Process & Influences


The legs of the form were created using purple wax and lost wax casting.  The remainder of the piece was constructed using sheet, round wire, and bezel strip.  

Tip:  Use reverse soldering or cold connections to attach small parts to larger ones.  Reverse soldering refers to drilling holes in sheet, placing wire through the whole, and soldering from the back side.  The grass was created with this technique. 

The cage is cold connected to the base using tube rivets.

Training Wheels.  Cast silver, fabricated silver, found objects, patina.

Below: Antique print used as a visual reference


  • Use a scribe and a pattern to transfer the shape to the wax. 




Laparoscopy II.  Silver, copper, patina, cast plastic, rubber, springs

  • Initial drawing of the ring and image of antique birdcage used as visual reference

Training Wheels was designed to run over the table on the wearer's finger... learned to ride a motorcycle that year.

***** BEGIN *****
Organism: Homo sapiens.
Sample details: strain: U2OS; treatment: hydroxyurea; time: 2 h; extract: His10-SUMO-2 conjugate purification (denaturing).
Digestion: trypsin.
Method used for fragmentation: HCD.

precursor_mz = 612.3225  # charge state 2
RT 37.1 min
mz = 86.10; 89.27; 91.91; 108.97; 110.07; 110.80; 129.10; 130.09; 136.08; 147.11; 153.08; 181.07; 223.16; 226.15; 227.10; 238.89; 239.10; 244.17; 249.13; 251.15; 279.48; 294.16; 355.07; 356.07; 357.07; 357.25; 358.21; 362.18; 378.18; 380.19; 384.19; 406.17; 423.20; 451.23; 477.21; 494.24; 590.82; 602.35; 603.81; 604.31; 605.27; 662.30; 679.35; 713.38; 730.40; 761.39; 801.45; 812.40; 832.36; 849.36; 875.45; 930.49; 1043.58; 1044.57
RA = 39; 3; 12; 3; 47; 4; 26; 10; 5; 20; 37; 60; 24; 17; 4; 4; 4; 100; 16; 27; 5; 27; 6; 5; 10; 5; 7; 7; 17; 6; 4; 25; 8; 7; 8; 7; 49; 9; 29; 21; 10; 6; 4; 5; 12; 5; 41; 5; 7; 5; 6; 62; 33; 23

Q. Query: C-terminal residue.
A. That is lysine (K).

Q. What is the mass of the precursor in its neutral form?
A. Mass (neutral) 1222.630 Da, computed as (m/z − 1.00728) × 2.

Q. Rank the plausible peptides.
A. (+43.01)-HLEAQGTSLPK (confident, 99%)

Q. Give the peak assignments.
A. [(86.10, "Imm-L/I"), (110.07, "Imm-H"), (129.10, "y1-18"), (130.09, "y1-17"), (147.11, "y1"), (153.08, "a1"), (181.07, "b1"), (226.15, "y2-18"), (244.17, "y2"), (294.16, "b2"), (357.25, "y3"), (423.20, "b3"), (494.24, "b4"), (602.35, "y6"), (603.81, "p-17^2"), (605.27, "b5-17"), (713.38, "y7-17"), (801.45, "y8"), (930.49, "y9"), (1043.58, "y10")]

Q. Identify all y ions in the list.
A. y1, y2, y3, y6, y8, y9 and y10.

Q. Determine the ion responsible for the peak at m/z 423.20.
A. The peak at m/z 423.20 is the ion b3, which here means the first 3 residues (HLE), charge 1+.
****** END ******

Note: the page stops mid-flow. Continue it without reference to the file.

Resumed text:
Above:  Initial sketch of Venus and Mars was created after a workshop on weaving techniques with Anastasia Azure

  • Use brown wax and spray paint to see the visual weight of parts  

The shape was cut out with a jewelers saw, then carved using a flex shaft and wax burs.  I prefer burs with more blades that remove less material for better control.  Use wax files and sandpaper to smooth areas.

  • Use panty hose to polish the purple wax.

Below:  Antique print used as visual reference

Mars was designed as the male counterpart to the Venus brooch.  Both pieces were created using coated wire and 28g copper sheet.  As the wire could not be heated without removing the color, cold connections or tube rivets attach the woven section to the silver structure.  A spiral pin back finishes the reverse side.

Left:  Initial drawing for Laparoscopy II

Below:  Antique surgical instruments 

Below:  Drawing with blue prints and patterns 

The arms of the brooch swing in a circular motion and are supported with steel springs.  The uterus and ovaries are fabricated with sheet, wire, and fused fine silver.

The ribcage was chased in pitch and then pierced.  The face was created using oil-based clay and cast in plastic using a silicon mold, then sandblasted.

  • Use fine silver for small chased pieces.
  • Some oil-based clays contain sulfur and should be sealed with a varnish before creating a flexible mold. 
  • Push water-based clay into silicone molds and extract the form after the clay has firmed up.  A hair dryer can speed the process.